Ball-speed reducers, electric clutches, worm-gear assembly procedures, and prelubed bearings are among the topics covered in the mechanical reference guide.
Hay balers see a lot of dust and dirt that can work itself into lubricants and moving parts. So designers of this equipment must find ways of keeping lubrication to a minimum while still ensuring reliability. These were among the reasons that M & W Gear, an Alamo Group Co. based in Gibson City, Ill., used prelubricated bearings in wheels that collect hay from the ground.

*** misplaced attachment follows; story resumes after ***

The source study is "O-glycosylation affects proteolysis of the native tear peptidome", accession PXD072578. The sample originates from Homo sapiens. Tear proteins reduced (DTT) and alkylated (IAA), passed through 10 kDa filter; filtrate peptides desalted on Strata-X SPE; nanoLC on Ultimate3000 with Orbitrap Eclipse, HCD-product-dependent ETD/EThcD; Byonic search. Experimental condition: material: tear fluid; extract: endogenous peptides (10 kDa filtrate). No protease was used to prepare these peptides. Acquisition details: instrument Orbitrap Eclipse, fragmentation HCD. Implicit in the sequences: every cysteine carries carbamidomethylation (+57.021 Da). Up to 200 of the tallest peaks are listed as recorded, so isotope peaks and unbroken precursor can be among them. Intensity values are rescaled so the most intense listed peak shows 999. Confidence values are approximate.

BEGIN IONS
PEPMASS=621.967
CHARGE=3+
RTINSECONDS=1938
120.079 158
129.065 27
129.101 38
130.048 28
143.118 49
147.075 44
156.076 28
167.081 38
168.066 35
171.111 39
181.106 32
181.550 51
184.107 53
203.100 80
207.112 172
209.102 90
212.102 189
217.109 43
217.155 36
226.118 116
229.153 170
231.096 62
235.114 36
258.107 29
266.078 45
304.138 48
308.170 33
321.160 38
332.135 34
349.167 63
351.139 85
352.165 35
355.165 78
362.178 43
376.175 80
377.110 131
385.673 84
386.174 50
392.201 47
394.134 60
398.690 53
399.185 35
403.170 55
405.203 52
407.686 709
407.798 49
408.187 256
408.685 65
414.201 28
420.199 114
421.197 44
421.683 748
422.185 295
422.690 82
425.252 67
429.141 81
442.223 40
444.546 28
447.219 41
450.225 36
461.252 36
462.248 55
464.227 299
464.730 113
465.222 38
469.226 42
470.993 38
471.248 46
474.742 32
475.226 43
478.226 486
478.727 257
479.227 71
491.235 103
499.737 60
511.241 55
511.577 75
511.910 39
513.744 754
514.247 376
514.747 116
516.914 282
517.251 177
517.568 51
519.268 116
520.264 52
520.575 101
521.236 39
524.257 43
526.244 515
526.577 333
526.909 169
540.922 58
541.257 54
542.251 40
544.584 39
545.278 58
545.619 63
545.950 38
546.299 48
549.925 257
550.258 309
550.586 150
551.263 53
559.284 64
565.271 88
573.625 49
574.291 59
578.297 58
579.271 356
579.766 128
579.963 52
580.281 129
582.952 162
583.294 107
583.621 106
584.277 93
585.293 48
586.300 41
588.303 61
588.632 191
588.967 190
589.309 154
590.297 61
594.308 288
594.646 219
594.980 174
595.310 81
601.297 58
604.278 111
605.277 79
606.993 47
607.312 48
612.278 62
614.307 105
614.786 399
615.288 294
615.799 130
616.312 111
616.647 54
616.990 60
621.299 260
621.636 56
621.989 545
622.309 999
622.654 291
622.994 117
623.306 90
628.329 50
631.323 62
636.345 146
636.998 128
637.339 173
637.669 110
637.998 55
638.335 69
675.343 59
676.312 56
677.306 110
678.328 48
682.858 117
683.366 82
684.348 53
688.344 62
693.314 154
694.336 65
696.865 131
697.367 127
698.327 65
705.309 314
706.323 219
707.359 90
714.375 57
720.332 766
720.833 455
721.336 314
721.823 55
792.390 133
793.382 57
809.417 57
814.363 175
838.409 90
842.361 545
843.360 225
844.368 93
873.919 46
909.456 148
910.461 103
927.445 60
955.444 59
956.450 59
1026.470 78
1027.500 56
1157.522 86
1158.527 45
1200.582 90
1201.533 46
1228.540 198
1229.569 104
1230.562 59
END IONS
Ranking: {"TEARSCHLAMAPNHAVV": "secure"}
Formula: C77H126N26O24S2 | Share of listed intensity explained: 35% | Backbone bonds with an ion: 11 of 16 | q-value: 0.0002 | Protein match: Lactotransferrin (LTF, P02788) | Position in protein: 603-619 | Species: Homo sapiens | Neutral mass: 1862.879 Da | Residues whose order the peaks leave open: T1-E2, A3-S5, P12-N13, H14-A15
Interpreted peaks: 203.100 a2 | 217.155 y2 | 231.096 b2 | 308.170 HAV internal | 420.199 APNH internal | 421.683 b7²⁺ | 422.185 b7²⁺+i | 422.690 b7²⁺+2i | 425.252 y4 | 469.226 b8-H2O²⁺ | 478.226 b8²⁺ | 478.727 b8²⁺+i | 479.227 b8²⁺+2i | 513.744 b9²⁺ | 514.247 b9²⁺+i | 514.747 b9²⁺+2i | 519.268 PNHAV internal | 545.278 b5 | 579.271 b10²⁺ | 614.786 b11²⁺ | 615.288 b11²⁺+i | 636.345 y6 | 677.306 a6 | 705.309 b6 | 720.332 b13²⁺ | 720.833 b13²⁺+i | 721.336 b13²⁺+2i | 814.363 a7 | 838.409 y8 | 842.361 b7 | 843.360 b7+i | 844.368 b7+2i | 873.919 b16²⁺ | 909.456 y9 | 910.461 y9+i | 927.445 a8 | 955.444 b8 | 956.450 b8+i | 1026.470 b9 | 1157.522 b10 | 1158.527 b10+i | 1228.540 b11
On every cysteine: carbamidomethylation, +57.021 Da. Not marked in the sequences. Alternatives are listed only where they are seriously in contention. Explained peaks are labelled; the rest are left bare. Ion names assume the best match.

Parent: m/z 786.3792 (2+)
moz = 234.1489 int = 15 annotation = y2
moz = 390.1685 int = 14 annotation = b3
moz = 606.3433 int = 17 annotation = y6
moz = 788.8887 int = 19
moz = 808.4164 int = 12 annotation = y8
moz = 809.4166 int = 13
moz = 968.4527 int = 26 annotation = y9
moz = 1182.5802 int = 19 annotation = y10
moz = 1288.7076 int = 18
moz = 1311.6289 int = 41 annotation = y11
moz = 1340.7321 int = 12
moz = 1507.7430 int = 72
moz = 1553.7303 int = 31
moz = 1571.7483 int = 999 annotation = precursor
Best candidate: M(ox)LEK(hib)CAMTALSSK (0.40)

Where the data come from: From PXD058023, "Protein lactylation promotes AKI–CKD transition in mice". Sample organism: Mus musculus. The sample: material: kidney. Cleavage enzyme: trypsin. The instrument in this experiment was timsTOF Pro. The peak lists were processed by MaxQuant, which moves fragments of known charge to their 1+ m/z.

The DX Series bearings from Garlock Bearings LLC in Thorofare, N.J., operate satisfactorily with only a trace of lubricant and will run for long periods drawing only upon the lubricant introduced on the initial assembly. They also exhibit extremely low friction during operation and resist wear. The greatly extended lubrication cycle of the bearings keeps maintenance to a minimum. These bearings are made from steel-backed material that can be resized, a useful property in the control of initial starting clearances and the correction of misalignment. The wall thickness of the bearings is held to close limits, so most applications need no machining.